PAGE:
<p>問﹕那已是好多了。</p>
<p>鍾僑征︰電臺又捐了很多﹐所以呢﹐我們捐到的錢就俾州長呀﹐給九一一基金會我們俾二十五萬。我們有俾警察呀﹐救護那些人員呀﹐好多各種醫療方面呀﹐紅十字會我們有捐錢它嘛。種種的呢三十幾萬我們全部發出去給人家。</p>
<p>
問﹕那﹐那我想問中華公所那時所有振災工作全部都在大樓裡面進行的吧﹖</p>
<p>鍾僑征︰係﹐這是捐款的。但是呢我們同聯邦政府個個…叫做趙小蘭勞工部長呀她那兒有派人來﹐州政府有派人來、市府又有派人來、法律咨詢又有人來、Verizon電話公司呀、有呢個電話公司呀紅十字會呀、有一個叫做FEMA那些亦來﹐所以在中華公所大樓入面呢我們俾出地方讓他們辦公。所以一日每天都有成幾千人走入來來去去呀﹐這樣嘛。</p>
<p>問﹕譬如﹐譬如重建華埠啦﹐政府有沒有給過甚麼資金呀﹐俾過錢譬如幫助華埠呢﹖</p>
<p>鍾僑征︰重振華埠呢﹐其實我們有兩個給錢囉﹐重振華埠我們即是舊時候話我們中國人的生意一落千丈﹐影響那麼大。便我們在Daily News賣‥逢禮拜五呀賣一日廣告﹐都花四萬幾銀囉﹐只是賣廣告呀。另外呢﹐做一個sign ﹐一個sign﹐那兒又…又‥就好在那個不用錢﹐他一個劃積的送給我們中華公所﹐他劃積的送給我們。但我們繁榮華埠呢﹐舞獅呀﹐每個週末舞獅呀﹐請人來跳舞呀﹐那些我們要花錢。</p>
<p>問﹕那主要推廣華埠旅遊業﹖</p>
<p>鍾僑征︰推廣華埠旅遊業嘛。所以呢趙小蘭勞工部長呢﹐她便落來兩次﹐最後一次她落來﹐她便給一百萬給叫做job training的就給人力中心呀、亞平會呀﹐華策會那些機構即是那些﹐即是來訓練的。給了一百萬是這樣啦。</p>
<p>問﹕即是趙小蘭部長…</p>
<p>鍾僑征︰係﹐趙小蘭部長。</p>
<p>
問﹕鍾先生﹐那九一一對華埠的影響有多大呢﹖你可不可以講一下﹖</p>
<p>鍾僑征︰哦﹐市面幾日停下來沒有生意﹐一直都無生意﹐影響相當大呀﹐損失好多﹐這個都好‥最緊要我們沒有那些數呢﹐總之﹐即是大家都講﹐有幾間鋪頭都關了﹐因為九一一的時候。</p>
<p>問︰你覺得現在譬如過了九一一兩年多啦﹐你覺得重建華埠的工作進行成怎樣﹖</p>
<p>鍾僑征︰重建華埠工作呢﹐現在新的主席姓伍的﹐他都一樣繼續照樣來做。不過我們做開頭了﹐不過現在這樣不錯呀﹐就現在繁榮華埠的都在做。呢個呢即是要一步一步來逐漸來做﹐就能夠繁榮番來的。一方面﹐旅遊方面呢要怎樣加強來招來旅遊來觀光。尤其是車衣業方面呢﹐政府呢最好能夠來大力的支持它﹐等它恢復番呢﹐車衣業。現在車衣服業好少呀﹐我知現在好多人無工作做要向政府領失業金。</p>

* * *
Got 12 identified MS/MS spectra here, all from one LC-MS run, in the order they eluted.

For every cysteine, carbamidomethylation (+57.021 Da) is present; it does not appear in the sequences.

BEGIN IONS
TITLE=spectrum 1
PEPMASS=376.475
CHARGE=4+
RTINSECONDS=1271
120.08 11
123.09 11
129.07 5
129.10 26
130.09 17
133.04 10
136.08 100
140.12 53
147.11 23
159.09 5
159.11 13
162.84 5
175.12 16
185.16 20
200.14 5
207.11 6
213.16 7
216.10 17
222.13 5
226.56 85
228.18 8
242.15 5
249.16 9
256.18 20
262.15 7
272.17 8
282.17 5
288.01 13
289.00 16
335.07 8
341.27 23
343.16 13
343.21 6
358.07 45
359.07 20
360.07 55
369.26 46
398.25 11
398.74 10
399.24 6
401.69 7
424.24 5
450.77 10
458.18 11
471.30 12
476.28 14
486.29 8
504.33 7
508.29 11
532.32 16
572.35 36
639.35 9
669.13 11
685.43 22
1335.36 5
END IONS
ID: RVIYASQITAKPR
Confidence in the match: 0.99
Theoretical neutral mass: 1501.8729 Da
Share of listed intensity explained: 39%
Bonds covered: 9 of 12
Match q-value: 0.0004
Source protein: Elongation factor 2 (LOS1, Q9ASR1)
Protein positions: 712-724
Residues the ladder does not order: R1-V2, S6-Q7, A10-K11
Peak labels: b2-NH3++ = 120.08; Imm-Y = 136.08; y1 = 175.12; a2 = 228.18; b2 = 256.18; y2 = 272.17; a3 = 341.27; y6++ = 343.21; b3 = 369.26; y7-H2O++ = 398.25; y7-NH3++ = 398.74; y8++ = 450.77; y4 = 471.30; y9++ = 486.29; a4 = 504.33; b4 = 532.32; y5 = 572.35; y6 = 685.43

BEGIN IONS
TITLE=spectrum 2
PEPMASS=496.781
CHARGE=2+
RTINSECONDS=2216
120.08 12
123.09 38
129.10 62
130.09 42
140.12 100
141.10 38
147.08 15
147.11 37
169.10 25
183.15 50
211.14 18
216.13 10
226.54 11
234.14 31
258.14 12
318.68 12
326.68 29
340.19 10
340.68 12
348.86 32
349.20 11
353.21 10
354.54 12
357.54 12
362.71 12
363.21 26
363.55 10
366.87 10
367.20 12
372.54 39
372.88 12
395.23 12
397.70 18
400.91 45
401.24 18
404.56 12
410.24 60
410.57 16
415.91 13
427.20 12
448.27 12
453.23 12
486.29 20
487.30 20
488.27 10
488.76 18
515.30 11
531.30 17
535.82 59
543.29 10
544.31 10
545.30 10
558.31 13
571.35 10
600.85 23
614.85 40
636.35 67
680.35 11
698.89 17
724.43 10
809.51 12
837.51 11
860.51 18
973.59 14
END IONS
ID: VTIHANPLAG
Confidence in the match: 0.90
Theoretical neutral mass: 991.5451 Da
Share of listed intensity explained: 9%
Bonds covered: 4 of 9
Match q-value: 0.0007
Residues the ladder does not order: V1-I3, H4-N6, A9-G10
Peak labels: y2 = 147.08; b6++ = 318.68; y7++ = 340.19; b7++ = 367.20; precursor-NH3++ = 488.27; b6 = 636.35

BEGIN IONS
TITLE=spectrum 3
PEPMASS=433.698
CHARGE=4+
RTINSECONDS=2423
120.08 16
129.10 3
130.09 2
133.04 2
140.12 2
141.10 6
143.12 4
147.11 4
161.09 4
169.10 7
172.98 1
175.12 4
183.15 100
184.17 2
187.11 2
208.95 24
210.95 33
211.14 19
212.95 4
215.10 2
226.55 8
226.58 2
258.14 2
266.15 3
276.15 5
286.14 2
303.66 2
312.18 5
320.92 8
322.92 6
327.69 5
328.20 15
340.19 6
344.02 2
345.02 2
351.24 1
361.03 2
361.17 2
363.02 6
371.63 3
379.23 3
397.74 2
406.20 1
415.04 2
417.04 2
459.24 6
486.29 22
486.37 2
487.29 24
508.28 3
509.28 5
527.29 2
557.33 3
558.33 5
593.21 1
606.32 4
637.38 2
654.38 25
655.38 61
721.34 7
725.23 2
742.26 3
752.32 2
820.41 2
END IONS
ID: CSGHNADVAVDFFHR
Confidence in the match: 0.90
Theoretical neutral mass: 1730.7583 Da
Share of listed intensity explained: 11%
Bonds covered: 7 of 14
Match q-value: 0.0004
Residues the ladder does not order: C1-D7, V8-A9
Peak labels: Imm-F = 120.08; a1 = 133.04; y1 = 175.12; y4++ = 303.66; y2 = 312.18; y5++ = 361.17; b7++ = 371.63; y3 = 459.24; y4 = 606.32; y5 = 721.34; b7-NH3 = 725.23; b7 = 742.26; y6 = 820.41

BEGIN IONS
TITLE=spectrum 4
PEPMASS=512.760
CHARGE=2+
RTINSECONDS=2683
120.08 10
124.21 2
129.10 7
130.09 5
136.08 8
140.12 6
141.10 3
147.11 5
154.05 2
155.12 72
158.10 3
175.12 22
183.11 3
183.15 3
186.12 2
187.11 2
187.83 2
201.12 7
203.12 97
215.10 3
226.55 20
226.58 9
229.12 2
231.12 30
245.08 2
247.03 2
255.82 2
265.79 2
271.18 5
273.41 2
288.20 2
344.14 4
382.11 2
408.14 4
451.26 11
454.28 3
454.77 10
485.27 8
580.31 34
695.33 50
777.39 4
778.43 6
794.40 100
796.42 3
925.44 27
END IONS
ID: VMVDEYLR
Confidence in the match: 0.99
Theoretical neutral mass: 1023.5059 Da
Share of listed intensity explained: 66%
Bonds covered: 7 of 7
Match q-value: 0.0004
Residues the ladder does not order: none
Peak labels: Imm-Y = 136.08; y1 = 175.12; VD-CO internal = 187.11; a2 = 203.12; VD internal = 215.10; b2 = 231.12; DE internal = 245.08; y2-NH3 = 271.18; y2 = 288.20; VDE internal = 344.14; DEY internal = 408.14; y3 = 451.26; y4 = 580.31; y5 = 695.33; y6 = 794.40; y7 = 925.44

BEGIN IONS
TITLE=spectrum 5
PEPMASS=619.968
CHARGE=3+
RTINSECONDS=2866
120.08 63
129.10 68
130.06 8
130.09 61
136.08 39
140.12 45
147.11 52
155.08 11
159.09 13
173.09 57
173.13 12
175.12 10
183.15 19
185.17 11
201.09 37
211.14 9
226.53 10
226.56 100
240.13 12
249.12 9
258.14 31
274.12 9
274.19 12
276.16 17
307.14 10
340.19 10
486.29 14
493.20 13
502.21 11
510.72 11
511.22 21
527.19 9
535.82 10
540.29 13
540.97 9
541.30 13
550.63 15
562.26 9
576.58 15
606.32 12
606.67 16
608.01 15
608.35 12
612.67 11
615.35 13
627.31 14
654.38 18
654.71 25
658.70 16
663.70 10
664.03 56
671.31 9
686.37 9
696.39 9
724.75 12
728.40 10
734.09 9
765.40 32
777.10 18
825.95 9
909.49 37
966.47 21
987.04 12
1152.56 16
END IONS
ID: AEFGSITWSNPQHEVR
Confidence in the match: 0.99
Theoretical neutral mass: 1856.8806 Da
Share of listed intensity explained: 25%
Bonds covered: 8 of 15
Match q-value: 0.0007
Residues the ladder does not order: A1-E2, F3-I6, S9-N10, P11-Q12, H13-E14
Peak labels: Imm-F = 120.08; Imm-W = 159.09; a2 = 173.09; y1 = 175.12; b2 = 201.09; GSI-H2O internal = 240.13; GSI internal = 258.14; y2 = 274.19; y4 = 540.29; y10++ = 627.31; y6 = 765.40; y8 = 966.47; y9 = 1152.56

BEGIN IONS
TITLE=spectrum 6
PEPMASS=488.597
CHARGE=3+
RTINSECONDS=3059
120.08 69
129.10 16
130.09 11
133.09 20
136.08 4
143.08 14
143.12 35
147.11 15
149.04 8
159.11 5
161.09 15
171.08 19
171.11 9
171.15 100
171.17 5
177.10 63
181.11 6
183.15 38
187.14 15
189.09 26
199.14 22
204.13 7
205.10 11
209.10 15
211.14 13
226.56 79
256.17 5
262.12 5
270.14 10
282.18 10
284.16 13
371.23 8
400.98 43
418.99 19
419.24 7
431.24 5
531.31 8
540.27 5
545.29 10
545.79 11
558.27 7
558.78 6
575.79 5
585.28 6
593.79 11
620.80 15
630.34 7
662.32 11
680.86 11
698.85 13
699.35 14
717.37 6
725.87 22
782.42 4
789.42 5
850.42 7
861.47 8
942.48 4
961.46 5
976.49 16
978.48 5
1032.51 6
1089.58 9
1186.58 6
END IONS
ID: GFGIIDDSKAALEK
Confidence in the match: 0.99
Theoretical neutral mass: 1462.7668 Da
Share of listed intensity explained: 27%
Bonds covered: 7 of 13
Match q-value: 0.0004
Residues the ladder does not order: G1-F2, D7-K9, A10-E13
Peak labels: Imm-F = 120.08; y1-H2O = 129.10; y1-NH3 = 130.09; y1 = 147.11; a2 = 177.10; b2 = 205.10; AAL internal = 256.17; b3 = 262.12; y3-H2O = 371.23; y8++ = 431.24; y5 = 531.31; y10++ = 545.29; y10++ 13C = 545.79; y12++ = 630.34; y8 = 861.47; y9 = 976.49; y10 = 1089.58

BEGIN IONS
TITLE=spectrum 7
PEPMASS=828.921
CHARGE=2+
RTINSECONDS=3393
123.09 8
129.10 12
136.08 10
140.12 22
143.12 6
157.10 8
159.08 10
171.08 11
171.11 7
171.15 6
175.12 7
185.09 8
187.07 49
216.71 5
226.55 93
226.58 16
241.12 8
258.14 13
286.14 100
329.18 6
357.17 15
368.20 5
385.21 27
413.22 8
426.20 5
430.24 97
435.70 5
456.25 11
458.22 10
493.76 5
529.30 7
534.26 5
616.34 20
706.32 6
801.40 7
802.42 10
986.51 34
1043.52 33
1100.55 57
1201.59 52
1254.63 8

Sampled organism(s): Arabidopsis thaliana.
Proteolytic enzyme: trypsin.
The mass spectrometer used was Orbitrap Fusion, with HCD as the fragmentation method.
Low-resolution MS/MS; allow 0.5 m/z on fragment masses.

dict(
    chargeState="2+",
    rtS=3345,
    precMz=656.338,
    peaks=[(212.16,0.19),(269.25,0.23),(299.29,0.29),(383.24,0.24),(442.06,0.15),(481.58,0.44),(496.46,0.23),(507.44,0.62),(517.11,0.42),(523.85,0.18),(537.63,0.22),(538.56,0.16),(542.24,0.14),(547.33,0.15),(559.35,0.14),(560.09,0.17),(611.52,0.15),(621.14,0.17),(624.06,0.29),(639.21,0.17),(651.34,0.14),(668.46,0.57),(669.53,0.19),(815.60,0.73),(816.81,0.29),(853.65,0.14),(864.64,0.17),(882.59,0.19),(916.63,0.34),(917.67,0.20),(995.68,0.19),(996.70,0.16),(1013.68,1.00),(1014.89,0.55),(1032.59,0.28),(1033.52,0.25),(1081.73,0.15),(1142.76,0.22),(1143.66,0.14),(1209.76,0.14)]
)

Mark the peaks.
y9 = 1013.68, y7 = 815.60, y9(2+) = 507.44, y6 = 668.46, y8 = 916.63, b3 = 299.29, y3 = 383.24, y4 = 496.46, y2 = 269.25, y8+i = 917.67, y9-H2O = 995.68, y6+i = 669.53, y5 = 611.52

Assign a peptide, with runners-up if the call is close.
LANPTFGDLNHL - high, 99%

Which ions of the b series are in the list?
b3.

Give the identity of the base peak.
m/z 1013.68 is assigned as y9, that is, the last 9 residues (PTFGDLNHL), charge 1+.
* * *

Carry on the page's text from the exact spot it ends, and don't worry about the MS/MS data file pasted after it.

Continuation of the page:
<p>問︰其實你覺得現在chinatown有沒有急需要改善的地方呢﹖整體上來講﹐有沒有需要改善的地方﹖</p>
<p>鍾僑征︰要改進﹐改進呢﹐我們最好呢unit 能夠加高。現在呢﹐呢度呢最高高到七層﹐七層樓。最好能夠加高到二十幾層。街道呢擴寬些﹐我們舊時候一個﹐一個發展繁榮華埠計劃﹐我們找一個[做]budget的Cury﹐來同我們budget來做…有計劃書的。同時發展觀光局﹐加強呢來協助發展車衣業囉。同埋呢增加房屋﹐房屋呀…同時街道能夠整修的整修﹐如果可以擴寬的呢最好能夠擴寬。這些即是我們一路來的目標﹐都是呢個。</p>
<p>問︰鍾先生我想問一下﹐九一一發生之後﹐這個事情對你對美國的看法有否不同呀﹖</p>
<p>
鍾僑征︰噢﹐呢個呢九一一呢﹐我們中國人來講呢﹐就這一次呢就非常之團結。所以話呢個影響好大﹐我們中國人方面比較團結。美國呢她損失那麼大﹐但是呢她又是想辦法來幫助我們的…那些損失那些﹐好似現在有LMD[C]…</p>
<p>問︰LMDC﹖</p>
<p>鍾僑征︰LMDC呀﹐它便一樣來補助。就那些人呀﹐ 補助屋租呀﹐那些各種…</p>
<p>問︰所以你…</p>
<p>[錄音帶009-1B面]</p>
<p>鍾橋征︰係﹐係﹐係。世界上話最好係美國呀﹐住係邊度有那麼好。尤其老弱﹐現在尤其是對老人福利特別多。</p>
<p>問︰即是你都好滿意在這裡生活﹖</p>
<p>鍾僑征︰呀。</p>
<p>問︰Take a break here?</p>
<p>問︰鍾先生﹐其實我知道在華埠啦有很多左派和右派的僑團﹐可能它們水火不融的。你在華埠那麼久﹐你覺得譬如有甚麼辦法可以改善這個問題呢﹖</p>
<p>鍾僑征︰um…呢個華埠呢﹐那些中國人…都是由大陸出來的都是到海外謀生呀﹐是不是﹖本來呢大家都有和平共處﹐大家來合作。不過當時呀大陸上的領導人對海外的僑胞呢有唔同的看法﹐所以同埋對家人的迫害方面呀﹐<br>